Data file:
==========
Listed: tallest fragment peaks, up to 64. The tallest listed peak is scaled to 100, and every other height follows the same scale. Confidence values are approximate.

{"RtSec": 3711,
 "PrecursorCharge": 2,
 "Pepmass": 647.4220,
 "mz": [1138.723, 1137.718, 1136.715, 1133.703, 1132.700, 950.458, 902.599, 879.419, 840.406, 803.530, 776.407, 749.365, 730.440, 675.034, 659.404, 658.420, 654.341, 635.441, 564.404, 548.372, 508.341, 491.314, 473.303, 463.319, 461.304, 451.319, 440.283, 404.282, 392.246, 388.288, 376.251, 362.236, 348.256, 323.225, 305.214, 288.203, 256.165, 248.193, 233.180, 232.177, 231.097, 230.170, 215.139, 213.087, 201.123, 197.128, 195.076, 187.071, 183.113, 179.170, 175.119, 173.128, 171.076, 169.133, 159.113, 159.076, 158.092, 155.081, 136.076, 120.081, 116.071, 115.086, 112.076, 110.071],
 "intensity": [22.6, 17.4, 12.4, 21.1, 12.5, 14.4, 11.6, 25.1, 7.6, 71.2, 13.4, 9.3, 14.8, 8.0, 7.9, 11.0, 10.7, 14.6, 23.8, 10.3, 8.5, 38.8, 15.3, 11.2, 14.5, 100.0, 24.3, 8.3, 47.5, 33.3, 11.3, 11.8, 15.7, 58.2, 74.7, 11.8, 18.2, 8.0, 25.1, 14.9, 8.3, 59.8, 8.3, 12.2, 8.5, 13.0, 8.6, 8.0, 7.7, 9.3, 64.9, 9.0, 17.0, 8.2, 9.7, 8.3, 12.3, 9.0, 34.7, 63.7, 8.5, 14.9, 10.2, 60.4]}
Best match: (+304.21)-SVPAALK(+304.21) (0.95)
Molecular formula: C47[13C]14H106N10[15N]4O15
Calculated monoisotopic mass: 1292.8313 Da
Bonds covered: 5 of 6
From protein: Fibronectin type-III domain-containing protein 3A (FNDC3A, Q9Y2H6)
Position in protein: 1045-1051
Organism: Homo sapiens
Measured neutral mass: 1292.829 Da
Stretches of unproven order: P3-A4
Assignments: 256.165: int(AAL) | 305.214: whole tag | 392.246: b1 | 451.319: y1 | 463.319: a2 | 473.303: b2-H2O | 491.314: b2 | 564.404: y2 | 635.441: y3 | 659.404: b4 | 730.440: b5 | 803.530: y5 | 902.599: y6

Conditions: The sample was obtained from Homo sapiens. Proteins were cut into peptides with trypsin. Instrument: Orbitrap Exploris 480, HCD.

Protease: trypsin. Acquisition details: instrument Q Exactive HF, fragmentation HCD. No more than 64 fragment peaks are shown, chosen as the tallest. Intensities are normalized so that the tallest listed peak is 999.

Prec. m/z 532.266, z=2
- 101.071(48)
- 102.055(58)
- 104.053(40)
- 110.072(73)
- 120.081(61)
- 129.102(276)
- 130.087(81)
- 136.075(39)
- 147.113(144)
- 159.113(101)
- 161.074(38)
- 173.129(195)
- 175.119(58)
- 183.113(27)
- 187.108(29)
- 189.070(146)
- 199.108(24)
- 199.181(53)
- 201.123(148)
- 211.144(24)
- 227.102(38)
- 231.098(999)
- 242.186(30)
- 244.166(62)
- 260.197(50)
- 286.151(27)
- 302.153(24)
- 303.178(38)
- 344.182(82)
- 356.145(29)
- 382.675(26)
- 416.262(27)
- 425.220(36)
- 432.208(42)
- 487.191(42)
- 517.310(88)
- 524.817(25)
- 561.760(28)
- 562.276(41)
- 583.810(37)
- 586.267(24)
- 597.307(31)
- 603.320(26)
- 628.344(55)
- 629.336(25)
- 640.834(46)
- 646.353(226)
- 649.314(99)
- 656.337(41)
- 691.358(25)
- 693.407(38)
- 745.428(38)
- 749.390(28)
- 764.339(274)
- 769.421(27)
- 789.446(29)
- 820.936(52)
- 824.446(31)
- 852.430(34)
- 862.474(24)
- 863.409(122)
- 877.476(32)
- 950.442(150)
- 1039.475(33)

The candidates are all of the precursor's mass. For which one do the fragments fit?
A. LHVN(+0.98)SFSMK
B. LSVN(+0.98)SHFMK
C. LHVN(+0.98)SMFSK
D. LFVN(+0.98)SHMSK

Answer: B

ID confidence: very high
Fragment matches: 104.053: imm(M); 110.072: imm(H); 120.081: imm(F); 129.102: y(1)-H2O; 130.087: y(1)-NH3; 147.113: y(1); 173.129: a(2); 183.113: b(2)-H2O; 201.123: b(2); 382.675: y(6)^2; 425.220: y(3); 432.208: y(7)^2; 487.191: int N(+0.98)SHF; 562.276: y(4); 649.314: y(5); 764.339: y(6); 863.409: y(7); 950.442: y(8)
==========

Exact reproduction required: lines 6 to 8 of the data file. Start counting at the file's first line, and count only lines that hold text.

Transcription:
 "intensity": [22.6, 17.4, 12.4, 21.1, 12.5, 14.4, 11.6, 25.1, 7.6, 71.2, 13.4, 9.3, 14.8, 8.0, 7.9, 11.0, 10.7, 14.6, 23.8, 10.3, 8.5, 38.8, 15.3, 11.2, 14.5, 100.0, 24.3, 8.3, 47.5, 33.3, 11.3, 11.8, 15.7, 58.2, 74.7, 11.8, 18.2, 8.0, 25.1, 14.9, 8.3, 59.8, 8.3, 12.2, 8.5, 13.0, 8.6, 8.0, 7.7, 9.3, 64.9, 9.0, 17.0, 8.2, 9.7, 8.3, 12.3, 9.0, 34.7, 63.7, 8.5, 14.9, 10.2, 60.4]}
Best match: (+304.21)-SVPAALK(+304.21) (0.95)
Molecular formula: C47[13C]14H106N10[15N]4O15